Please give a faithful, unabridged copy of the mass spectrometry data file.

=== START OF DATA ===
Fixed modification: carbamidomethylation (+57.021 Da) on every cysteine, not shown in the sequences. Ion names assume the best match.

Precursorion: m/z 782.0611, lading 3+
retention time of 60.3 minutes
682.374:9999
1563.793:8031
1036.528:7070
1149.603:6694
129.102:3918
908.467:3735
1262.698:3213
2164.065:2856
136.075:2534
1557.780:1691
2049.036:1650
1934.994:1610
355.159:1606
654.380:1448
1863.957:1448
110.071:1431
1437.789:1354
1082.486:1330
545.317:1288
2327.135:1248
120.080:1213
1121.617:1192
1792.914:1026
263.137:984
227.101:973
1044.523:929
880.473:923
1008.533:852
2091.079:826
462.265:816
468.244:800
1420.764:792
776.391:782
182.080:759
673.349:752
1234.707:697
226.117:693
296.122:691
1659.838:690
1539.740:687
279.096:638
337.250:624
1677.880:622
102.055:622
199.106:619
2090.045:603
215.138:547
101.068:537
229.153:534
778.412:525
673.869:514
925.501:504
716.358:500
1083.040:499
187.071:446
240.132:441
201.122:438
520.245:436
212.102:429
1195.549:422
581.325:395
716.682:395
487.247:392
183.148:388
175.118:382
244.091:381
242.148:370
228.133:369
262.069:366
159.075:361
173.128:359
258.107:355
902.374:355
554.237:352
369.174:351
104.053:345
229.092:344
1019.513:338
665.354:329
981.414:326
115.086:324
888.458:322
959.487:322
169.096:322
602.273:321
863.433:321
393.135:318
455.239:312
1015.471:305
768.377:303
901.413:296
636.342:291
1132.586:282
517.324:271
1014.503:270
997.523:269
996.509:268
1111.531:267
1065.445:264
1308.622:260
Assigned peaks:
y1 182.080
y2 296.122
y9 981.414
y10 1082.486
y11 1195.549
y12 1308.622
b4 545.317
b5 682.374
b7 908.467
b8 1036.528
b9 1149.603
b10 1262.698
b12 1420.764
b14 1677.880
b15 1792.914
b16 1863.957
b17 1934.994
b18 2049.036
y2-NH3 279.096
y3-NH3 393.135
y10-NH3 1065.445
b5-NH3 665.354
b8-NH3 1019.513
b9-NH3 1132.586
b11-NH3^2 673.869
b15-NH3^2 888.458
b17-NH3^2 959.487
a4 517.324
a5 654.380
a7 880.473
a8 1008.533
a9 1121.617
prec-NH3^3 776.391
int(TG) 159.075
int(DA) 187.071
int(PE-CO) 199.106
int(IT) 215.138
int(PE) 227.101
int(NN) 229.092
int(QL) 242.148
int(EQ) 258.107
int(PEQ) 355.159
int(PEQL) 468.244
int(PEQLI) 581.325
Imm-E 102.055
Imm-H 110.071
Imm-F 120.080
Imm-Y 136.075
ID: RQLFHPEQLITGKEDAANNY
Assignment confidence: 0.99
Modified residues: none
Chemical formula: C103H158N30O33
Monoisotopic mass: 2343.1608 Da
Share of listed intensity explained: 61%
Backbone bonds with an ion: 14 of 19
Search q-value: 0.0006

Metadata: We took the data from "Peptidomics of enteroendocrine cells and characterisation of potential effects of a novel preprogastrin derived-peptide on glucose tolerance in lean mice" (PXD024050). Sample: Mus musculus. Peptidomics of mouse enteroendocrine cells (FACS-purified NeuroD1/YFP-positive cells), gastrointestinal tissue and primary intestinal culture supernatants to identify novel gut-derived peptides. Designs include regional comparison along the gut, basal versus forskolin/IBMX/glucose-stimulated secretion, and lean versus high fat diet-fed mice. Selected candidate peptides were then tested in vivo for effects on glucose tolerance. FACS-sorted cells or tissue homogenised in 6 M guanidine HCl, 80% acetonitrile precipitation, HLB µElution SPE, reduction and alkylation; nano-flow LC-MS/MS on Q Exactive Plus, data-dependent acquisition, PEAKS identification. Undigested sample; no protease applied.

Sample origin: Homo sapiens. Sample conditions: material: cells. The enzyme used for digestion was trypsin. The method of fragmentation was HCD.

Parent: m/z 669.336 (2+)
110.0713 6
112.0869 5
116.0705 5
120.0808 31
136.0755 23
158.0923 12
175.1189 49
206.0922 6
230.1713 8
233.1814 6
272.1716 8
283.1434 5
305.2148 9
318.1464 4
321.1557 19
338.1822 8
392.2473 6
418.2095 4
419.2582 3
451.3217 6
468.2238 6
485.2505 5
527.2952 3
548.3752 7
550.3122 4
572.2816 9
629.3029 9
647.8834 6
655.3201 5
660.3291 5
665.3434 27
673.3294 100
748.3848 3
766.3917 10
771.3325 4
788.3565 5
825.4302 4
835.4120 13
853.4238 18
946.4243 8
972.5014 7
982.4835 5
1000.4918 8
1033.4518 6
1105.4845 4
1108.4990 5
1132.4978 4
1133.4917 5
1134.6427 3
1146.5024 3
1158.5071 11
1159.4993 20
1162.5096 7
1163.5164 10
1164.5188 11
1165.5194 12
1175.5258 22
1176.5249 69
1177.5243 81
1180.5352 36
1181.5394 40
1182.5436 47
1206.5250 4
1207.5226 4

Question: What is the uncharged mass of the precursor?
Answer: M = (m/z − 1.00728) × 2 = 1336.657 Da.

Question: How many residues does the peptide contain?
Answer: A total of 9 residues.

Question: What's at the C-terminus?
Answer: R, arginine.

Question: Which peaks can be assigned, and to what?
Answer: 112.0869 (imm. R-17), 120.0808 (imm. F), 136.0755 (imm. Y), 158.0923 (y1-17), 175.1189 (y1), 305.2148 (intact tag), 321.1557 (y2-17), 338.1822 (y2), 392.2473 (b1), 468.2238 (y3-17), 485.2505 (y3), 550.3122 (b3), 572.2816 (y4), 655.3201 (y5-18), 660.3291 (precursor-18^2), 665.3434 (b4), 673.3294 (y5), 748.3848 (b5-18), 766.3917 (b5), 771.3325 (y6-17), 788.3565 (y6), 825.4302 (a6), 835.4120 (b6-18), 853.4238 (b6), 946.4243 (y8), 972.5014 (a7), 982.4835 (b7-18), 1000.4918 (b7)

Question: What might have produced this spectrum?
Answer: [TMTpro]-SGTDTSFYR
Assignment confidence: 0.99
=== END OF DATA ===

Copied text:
Fixed modification: carbamidomethylation (+57.021 Da) on every cysteine, not shown in the sequences. Ion names assume the best match.

Precursorion: m/z 782.0611, lading 3+
retention time of 60.3 minutes
682.374:9999
1563.793:8031
1036.528:7070
1149.603:6694
129.102:3918
908.467:3735
1262.698:3213
2164.065:2856
136.075:2534
1557.780:1691
2049.036:1650
1934.994:1610
355.159:1606
654.380:1448
1863.957:1448
110.071:1431
1437.789:1354
1082.486:1330
545.317:1288
2327.135:1248
120.080:1213
1121.617:1192
1792.914:1026
263.137:984
227.101:973
1044.523:929
880.473:923
1008.533:852
2091.079:826
462.265:816
468.244:800
1420.764:792
776.391:782
182.080:759
673.349:752
1234.707:697
226.117:693
296.122:691
1659.838:690
1539.740:687
279.096:638
337.250:624
1677.880:622
102.055:622
199.106:619
2090.045:603
215.138:547
101.068:537
229.153:534
778.412:525
673.869:514
925.501:504
716.358:500
1083.040:499
187.071:446
240.132:441
201.122:438
520.245:436
212.102:429
1195.549:422
581.325:395
716.682:395
487.247:392
183.148:388
175.118:382
244.091:381
242.148:370
228.133:369
262.069:366
159.075:361
173.128:359
258.107:355
902.374:355
554.237:352
369.174:351
104.053:345
229.092:344
1019.513:338
665.354:329
981.414:326
115.086:324
888.458:322
959.487:322
169.096:322
602.273:321
863.433:321
393.135:318
455.239:312
1015.471:305
768.377:303
901.413:296
636.342:291
1132.586:282
517.324:271
1014.503:270
997.523:269
996.509:268
1111.531:267
1065.445:264
1308.622:260
Assigned peaks:
y1 182.080
y2 296.122
y9 981.414
y10 1082.486
y11 1195.549
y12 1308.622
b4 545.317
b5 682.374
b7 908.467
b8 1036.528
b9 1149.603
b10 1262.698
b12 1420.764
b14 1677.880
b15 1792.914
b16 1863.957
b17 1934.994
b18 2049.036
y2-NH3 279.096
y3-NH3 393.135
y10-NH3 1065.445
b5-NH3 665.354
b8-NH3 1019.513
b9-NH3 1132.586
b11-NH3^2 673.869
b15-NH3^2 888.458
b17-NH3^2 959.487
a4 517.324
a5 654.380
a7 880.473
a8 1008.533
a9 1121.617
prec-NH3^3 776.391
int(TG) 159.075
int(DA) 187.071
int(PE-CO) 199.106
int(IT) 215.138
int(PE) 227.101
int(NN) 229.092
int(QL) 242.148
int(EQ) 258.107
int(PEQ) 355.159
int(PEQL) 468.244
int(PEQLI) 581.325
Imm-E 102.055
Imm-H 110.071
Imm-F 120.080
Imm-Y 136.075
ID: RQLFHPEQLITGKEDAANNY
Assignment confidence: 0.99
Modified residues: none
Chemical formula: C103H158N30O33
Monoisotopic mass: 2343.1608 Da
Share of listed intensity explained: 61%
Backbone bonds with an ion: 14 of 19
Search q-value: 0.0006

Metadata: We took the data from "Peptidomics of enteroendocrine cells and characterisation of potential effects of a novel preprogastrin derived-peptide on glucose tolerance in lean mice" (PXD024050). Sample: Mus musculus. Peptidomics of mouse enteroendocrine cells (FACS-purified NeuroD1/YFP-positive cells), gastrointestinal tissue and primary intestinal culture supernatants to identify novel gut-derived peptides. Designs include regional comparison along the gut, basal versus forskolin/IBMX/glucose-stimulated secretion, and lean versus high fat diet-fed mice. Selected candidate peptides were then tested in vivo for effects on glucose tolerance. FACS-sorted cells or tissue homogenised in 6 M guanidine HCl, 80% acetonitrile precipitation, HLB µElution SPE, reduction and alkylation; nano-flow LC-MS/MS on Q Exactive Plus, data-dependent acquisition, PEAKS identification. Undigested sample; no protease applied.

Sample origin: Homo sapiens. Sample conditions: material: cells. The enzyme used for digestion was trypsin. The method of fragmentation was HCD.

Parent: m/z 669.336 (2+)
110.0713 6
112.0869 5
116.0705 5
120.0808 31
136.0755 23
158.0923 12
175.1189 49
206.0922 6
230.1713 8
233.1814 6
272.1716 8
283.1434 5
305.2148 9
318.1464 4
321.1557 19
338.1822 8
392.2473 6
418.2095 4
419.2582 3
451.3217 6
468.2238 6
485.2505 5
527.2952 3
548.3752 7
550.3122 4
572.2816 9
629.3029 9
647.8834 6
655.3201 5
660.3291 5
665.3434 27
673.3294 100
748.3848 3
766.3917 10
771.3325 4
788.3565 5
825.4302 4
835.4120 13
853.4238 18
946.4243 8
972.5014 7
982.4835 5
1000.4918 8
1033.4518 6
1105.4845 4
1108.4990 5
1132.4978 4
1133.4917 5
1134.6427 3
1146.5024 3
1158.5071 11
1159.4993 20
1162.5096 7
1163.5164 10
1164.5188 11
1165.5194 12
1175.5258 22
1176.5249 69
1177.5243 81
1180.5352 36
1181.5394 40
1182.5436 47
1206.5250 4
1207.5226 4

Question: What is the uncharged mass of the precursor?
Answer: M = (m/z − 1.00728) × 2 = 1336.657 Da.

Question: How many residues does the peptide contain?
Answer: A total of 9 residues.

Question: What's at the C-terminus?
Answer: R, arginine.

Question: Which peaks can be assigned, and to what?
Answer: 112.0869 (imm. R-17), 120.0808 (imm. F), 136.0755 (imm. Y), 158.0923 (y1-17), 175.1189 (y1), 305.2148 (intact tag), 321.1557 (y2-17), 338.1822 (y2), 392.2473 (b1), 468.2238 (y3-17), 485.2505 (y3), 550.3122 (b3), 572.2816 (y4), 655.3201 (y5-18), 660.3291 (precursor-18^2), 665.3434 (b4), 673.3294 (y5), 748.3848 (b5-18), 766.3917 (b5), 771.3325 (y6-17), 788.3565 (y6), 825.4302 (a6), 835.4120 (b6-18), 853.4238 (b6), 946.4243 (y8), 972.5014 (a7), 982.4835 (b7-18), 1000.4918 (b7)

Question: What might have produced this spectrum?
Answer: [TMTpro]-SGTDTSFYR
Assignment confidence: 0.99